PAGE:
Wilkinstown: In remote bogland in Ireland, investigators search the ground with radar and a cadaver dog for a victim of the IRA murdered and secretly buried in 1972.
They mark out grid areas and put down probes at half-metre intervals for the dog to sniff underground on a grim mission to find the last of the "Disappeared".
"We`re not just looking for the needle in the haystack. We`re actually looking for the haystack before we start," lead investigator Geoff Knupfer told a news agency on site near Wilkinstown this month.
Many of the people taking part in the search are former police officers like Knupfer, a retired detective who worked in the 1980s on the high-profile Moors Murders child killings in England.
Their painstaking work is for a unique agency set up as part of the Northern Ireland peace process that acts on anonymous tip-offs from informants.
"We`re trying to bring closure to families who are in a terrible mess because their loved ones just literally disappeared off the face of the earth," Knupfer said, as he zipped up his jacket from the bitter cold.
Their latest search is for the body of Joe Lynskey, one of the 16 people abducted by paramilitaries during a three-decades long conflict known here simply as "The Troubles".
Six of the victims have still not been found.
Shortly after a historic peace agreement in 1998, the Independent Commission for the Investigation of Victims Remains (ICLVR) was established.
The search for Lynskey comes two months on from the Commission finding another victim, Brendan Megraw, in nearby bogland after 36 years.
"You don`t wake up with a sense of wondering where he is or what we have to do to try and find him anymore," said Brendan`s brother Kieran, speaking weeks after Megraw was finally laid to rest beside his parents.
"After he was found, we went down to the spot and we couldn`t help think about what he was possibly thinking at the time -- that he was never going to get back to his family -- so there`s that relief that he`s home at last," he told a news agency.
Lynskey and another two "Disappeared" victims are believed to be buried in the same area where Megraw was found in the Republic of Ireland around an hour and a half`s drive across the border from Belfast in Northern Ireland.The legislation that underpins the Commission`s work, enacted in both Britain and Ireland, is unprecedented.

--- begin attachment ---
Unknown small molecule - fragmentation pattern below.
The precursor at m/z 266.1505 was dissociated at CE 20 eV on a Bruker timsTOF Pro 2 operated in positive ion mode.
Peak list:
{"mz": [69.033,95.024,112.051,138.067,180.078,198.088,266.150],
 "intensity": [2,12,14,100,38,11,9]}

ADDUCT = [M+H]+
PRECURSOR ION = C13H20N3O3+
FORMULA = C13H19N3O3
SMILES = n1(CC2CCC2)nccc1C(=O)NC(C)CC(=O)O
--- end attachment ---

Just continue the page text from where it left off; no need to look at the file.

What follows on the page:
Informants cannot be identified and no evidence discovered can be used in court.
"Nobody has been prosecuted, arrested, or in any way convicted as a result of information passed to the Commission," Knupfer said.
On the bogland search, Mick Swindells of Search Dogs UK plotted out an area, with his body-detection dog, Ronnie, waiting patiently.
"These kinds of searches are very difficult because of the age of the body," the retired police dog handler said.
The remote and swampy search area is accessible only by windy narrow roads and was even more inaccessible at the time of the killings.
"It`s very sad, and sad that it has taken so long," said Margaret Cummins, a local woman whose family once owned the land where the search is taking place.
"Why is it only happening now?" she said.The peace process has encouraged people to come forward with information that can assist in solving the remaining mysteries from a conflict in which 3,000 people died whose wounds are still raw.
Of the 16 victims under the Commission`s remit, the IRA claimed responsibility for killing 13.
One was killed by the Irish National Liberation Army (INLA) and no attribution has been given to two other victims.
Maria Lynskey, Joe`s niece, said her family only found out four years ago that he was one of the Disappeared as they were given false information that he had emigrated to the United States.
"I just want him home. I just want him back with his mother. All mothers need their children and she needs hers," Lynskey told a news agency.
A former Cistercian monk and IRA volunteer, he was killed by his fellow militants after a summary trial for breaking the group`s rules.
Only one of the Disappeared was murdered outside the island of Ireland -- Seamus Ruddy, 32, who was executed by the Irish National Liberation Army in Paris in 1985 while working as an English teacher.
There have been two unsuccessful searches for Seamus in a forest near Rouen, the last in 2008.
"All we want to do is find him and bring him home to Ireland and to give him a Christian burial," Seamus`s sister Anne Morgan told a news agency.
"We need to bury our brother."